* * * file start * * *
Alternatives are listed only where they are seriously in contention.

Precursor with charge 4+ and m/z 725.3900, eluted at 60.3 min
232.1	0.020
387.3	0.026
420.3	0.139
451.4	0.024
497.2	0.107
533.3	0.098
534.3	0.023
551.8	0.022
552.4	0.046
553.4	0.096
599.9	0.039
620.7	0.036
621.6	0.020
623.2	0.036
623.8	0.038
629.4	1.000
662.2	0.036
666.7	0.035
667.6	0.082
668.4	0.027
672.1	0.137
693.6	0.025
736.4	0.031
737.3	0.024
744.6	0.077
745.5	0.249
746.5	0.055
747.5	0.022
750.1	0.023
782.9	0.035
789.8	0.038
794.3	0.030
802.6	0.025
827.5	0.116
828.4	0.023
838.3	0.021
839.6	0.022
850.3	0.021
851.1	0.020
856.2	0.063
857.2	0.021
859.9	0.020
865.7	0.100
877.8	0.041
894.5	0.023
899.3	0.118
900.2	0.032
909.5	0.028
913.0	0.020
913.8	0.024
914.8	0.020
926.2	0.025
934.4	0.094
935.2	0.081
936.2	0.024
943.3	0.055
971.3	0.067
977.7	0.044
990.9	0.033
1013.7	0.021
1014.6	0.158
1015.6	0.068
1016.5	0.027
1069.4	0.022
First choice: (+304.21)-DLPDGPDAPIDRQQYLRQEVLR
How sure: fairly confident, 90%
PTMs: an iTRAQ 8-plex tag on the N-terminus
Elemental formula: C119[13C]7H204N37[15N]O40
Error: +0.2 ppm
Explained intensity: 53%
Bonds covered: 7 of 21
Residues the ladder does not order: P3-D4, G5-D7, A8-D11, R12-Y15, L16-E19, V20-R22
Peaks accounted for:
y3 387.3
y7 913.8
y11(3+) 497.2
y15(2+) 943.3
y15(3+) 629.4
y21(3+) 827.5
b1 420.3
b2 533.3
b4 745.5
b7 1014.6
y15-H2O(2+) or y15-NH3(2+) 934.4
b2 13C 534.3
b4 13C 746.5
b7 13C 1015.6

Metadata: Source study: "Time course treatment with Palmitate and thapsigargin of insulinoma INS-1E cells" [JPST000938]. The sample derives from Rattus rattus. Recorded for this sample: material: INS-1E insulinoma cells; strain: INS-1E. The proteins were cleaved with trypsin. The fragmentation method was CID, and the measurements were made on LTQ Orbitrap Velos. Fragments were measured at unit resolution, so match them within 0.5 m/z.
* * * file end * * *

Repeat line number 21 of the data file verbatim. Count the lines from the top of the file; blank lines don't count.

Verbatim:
667.6	0.082